The Vitality of Disease - Quality of Life in the M.. (VITAL)
The Vitality of Disease - Quality of Life in the Making
Start date: Jun 1, 2015,
End date: May 31, 2020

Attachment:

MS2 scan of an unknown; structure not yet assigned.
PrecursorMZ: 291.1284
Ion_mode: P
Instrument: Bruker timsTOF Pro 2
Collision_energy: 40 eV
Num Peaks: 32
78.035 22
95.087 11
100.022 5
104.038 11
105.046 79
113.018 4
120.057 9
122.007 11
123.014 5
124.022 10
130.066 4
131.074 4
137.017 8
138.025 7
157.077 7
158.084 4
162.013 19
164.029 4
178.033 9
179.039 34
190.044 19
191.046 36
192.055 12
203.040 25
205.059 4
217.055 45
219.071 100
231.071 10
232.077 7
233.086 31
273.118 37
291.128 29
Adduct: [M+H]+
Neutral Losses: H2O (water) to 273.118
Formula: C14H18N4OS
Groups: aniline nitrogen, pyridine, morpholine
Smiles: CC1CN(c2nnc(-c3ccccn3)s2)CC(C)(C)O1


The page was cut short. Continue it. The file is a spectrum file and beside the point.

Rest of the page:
Epidemiological reports from around the world suggest that more people than ever before are living with (especially chronic) diseases. As a consequence, sustained efforts to reduce morbidity and mortality rates have been joined by systematised efforts to improve the lives – the quality of life – of those living with disease in ways that are measurable and auditable.VITAL will focus on the making of ‘quality of life’. While social studies of medicine have of late been marked by a ‘bio-turn’, it is apparent that within contemporary medicine, life is envisaged as much more than cellular and molecular activity; it is also a social activity and a personal experience. Not only is life sustained, it is also lived. In recent decades, morbid living – living with disease – has come to be the object of novel forms of knowledge, expertise, measurement and management while also generating new medical practices and attendant ways of relating to oneself.VITAL suggests a shift in attention from the ways in which the social sciences have previously studied morbid living and related issues of quality of life. Rather than continue longstanding efforts to understand how people cope with disease or to refine definitions and instruments for measuring the quality of life of the sick, in VITAL we will empirically study the co-production of ‘quality of life’ within healthcare through four ethnographically-grounded studies of how ‘quality of life’ is assembled, mobilised, negotiated and practiced in concrete medical settings. The four studies will focus on how knowledge about living with disease is assembled and mobilised, on the one hand, and how morbid living is negotiated and practiced on the other.The key outcomes of VITAL will be theoretical advancement of understandings of vitality in the 21st century beyond molecular biology and methodological innovation to facilitate empirical study of co-production processes that involve social science knowledge and practice.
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